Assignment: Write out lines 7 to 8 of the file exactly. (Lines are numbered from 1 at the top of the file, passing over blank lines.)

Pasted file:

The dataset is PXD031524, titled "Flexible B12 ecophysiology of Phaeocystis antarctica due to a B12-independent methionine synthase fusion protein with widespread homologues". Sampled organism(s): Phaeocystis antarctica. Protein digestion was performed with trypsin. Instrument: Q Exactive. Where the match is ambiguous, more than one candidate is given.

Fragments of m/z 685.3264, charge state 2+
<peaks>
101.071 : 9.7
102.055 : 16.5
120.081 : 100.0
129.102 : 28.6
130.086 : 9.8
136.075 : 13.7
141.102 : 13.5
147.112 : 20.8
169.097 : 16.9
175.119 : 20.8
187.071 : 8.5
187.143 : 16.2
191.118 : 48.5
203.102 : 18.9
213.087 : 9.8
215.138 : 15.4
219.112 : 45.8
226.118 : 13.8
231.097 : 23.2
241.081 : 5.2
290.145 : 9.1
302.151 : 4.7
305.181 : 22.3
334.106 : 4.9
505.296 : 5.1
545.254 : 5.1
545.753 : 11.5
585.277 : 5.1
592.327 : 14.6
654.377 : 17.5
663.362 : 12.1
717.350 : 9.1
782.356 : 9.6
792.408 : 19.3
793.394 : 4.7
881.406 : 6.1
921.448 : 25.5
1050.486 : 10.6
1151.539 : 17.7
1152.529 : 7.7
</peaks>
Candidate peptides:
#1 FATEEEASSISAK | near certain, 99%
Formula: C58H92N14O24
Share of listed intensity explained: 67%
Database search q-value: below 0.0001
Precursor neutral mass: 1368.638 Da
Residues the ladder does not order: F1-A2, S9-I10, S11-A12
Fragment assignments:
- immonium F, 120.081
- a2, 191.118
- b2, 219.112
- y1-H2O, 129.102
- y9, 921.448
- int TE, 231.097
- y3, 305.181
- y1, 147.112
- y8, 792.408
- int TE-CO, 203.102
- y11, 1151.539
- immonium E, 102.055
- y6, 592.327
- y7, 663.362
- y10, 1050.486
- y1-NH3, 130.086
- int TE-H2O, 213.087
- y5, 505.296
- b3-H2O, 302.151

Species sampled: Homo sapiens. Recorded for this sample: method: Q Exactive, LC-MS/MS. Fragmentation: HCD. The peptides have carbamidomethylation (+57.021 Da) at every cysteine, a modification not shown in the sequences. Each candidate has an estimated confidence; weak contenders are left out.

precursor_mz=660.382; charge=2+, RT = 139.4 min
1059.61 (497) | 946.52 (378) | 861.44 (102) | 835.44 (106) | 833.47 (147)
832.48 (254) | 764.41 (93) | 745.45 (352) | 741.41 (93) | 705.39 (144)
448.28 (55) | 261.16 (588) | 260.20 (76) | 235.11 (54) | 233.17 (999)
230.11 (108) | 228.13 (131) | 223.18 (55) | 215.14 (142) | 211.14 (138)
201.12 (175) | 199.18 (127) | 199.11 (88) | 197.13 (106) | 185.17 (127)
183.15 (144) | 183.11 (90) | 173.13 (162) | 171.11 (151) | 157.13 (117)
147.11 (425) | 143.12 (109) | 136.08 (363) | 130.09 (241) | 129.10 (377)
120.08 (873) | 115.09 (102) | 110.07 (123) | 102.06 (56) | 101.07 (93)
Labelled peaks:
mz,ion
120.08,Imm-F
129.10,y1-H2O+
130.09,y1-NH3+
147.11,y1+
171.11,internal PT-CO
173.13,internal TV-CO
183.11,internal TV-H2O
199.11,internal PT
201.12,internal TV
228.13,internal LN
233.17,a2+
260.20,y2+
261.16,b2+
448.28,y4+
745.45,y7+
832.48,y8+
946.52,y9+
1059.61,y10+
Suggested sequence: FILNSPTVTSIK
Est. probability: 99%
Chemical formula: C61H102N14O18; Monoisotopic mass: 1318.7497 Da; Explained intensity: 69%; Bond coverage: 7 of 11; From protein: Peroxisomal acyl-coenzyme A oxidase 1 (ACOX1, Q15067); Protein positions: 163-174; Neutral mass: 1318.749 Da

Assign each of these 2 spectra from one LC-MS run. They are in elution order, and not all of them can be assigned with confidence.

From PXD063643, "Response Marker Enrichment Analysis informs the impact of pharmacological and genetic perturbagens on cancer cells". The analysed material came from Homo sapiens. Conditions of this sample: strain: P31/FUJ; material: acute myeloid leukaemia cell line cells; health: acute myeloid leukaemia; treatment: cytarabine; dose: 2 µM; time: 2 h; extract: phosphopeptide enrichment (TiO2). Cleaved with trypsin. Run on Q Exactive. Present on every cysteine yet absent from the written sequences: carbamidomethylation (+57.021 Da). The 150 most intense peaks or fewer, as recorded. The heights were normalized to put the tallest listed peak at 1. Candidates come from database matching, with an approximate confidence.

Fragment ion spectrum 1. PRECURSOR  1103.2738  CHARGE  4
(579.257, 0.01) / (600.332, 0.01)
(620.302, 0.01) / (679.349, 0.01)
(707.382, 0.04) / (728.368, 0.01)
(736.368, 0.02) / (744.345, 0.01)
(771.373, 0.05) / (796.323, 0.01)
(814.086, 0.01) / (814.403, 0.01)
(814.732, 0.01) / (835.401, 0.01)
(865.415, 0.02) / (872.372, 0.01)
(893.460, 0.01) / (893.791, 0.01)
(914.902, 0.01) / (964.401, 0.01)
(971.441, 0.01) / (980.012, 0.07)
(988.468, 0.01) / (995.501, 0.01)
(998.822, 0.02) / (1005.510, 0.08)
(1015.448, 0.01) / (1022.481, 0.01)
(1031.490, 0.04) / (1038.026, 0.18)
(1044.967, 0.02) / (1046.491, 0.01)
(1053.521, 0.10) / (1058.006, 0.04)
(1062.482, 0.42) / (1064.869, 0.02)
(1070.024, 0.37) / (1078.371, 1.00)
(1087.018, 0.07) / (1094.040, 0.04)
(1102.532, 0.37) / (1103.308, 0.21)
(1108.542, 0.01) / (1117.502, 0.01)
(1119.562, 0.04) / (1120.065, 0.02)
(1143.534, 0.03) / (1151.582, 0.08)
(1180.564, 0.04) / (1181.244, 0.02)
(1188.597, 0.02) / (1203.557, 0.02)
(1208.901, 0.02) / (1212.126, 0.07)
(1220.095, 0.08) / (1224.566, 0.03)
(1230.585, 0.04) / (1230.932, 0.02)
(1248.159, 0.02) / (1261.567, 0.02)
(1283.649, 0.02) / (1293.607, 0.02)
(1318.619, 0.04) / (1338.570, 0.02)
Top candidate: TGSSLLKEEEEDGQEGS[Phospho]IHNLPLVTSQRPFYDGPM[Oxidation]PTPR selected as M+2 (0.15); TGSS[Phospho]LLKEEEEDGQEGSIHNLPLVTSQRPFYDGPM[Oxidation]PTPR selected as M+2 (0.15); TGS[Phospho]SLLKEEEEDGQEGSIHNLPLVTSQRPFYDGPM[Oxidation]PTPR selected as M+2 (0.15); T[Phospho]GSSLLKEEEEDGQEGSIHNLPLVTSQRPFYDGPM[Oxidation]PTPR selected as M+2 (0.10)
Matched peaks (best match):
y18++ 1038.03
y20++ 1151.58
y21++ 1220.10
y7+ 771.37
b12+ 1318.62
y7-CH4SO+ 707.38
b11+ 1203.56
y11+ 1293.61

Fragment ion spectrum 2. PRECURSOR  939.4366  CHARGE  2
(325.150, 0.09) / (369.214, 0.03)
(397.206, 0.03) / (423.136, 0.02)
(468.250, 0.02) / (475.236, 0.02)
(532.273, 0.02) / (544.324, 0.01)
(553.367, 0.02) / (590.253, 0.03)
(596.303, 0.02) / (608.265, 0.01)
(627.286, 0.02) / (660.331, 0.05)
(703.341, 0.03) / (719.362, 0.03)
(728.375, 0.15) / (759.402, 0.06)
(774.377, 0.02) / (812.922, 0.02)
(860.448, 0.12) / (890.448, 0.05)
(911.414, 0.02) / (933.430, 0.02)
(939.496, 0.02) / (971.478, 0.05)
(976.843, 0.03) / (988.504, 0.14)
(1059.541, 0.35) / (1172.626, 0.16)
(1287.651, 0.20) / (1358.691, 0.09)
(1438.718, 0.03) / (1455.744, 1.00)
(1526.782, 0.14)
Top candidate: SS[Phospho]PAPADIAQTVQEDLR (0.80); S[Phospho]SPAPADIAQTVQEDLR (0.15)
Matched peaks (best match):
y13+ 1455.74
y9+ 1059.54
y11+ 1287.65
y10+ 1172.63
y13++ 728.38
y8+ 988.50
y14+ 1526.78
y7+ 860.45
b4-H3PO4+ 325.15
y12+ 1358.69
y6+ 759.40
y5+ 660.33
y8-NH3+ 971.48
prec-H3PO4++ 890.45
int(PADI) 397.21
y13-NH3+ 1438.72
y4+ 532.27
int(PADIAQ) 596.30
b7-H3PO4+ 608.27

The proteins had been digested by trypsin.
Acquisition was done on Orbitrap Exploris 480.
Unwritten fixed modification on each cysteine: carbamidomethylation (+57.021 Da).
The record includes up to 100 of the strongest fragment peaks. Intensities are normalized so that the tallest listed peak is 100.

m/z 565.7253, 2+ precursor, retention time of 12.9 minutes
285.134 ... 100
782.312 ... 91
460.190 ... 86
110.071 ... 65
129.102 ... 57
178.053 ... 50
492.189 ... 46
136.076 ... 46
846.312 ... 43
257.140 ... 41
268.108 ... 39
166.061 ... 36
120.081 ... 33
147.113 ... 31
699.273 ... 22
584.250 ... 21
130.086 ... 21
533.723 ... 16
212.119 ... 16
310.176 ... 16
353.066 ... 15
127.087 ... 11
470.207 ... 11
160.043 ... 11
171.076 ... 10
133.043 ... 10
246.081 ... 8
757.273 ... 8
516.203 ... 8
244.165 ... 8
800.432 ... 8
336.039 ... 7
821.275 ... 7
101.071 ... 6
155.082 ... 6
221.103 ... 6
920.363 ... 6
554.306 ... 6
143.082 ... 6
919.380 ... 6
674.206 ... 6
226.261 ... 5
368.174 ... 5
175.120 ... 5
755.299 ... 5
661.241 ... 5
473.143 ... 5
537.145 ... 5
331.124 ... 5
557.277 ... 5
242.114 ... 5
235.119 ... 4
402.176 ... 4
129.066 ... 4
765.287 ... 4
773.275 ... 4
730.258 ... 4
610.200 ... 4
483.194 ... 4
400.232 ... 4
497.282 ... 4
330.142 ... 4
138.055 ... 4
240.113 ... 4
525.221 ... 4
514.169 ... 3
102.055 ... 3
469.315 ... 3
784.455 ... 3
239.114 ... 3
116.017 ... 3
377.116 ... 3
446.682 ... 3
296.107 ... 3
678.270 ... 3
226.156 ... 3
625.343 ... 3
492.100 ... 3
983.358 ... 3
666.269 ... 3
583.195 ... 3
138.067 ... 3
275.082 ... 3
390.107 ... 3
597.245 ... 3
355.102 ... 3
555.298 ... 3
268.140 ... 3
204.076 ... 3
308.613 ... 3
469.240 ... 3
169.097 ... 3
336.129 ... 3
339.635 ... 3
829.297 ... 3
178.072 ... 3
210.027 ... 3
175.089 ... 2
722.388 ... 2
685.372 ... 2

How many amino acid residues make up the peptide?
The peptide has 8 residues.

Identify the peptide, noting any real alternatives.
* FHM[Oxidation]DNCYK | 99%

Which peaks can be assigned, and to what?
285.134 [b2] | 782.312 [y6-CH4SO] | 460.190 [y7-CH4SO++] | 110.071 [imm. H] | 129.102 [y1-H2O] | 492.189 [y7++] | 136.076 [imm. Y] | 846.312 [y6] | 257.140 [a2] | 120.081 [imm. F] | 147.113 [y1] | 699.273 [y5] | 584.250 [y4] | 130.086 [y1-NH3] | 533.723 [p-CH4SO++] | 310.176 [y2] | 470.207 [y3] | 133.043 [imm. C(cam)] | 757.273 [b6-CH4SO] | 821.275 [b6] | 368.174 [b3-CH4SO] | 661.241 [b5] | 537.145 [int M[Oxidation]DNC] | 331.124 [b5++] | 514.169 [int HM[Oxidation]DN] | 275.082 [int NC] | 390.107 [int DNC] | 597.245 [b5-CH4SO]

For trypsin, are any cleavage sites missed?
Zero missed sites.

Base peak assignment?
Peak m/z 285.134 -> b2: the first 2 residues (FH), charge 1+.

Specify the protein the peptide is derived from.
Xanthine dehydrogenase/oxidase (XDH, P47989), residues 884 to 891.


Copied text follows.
129.102 : 28.6
130.086 : 9.8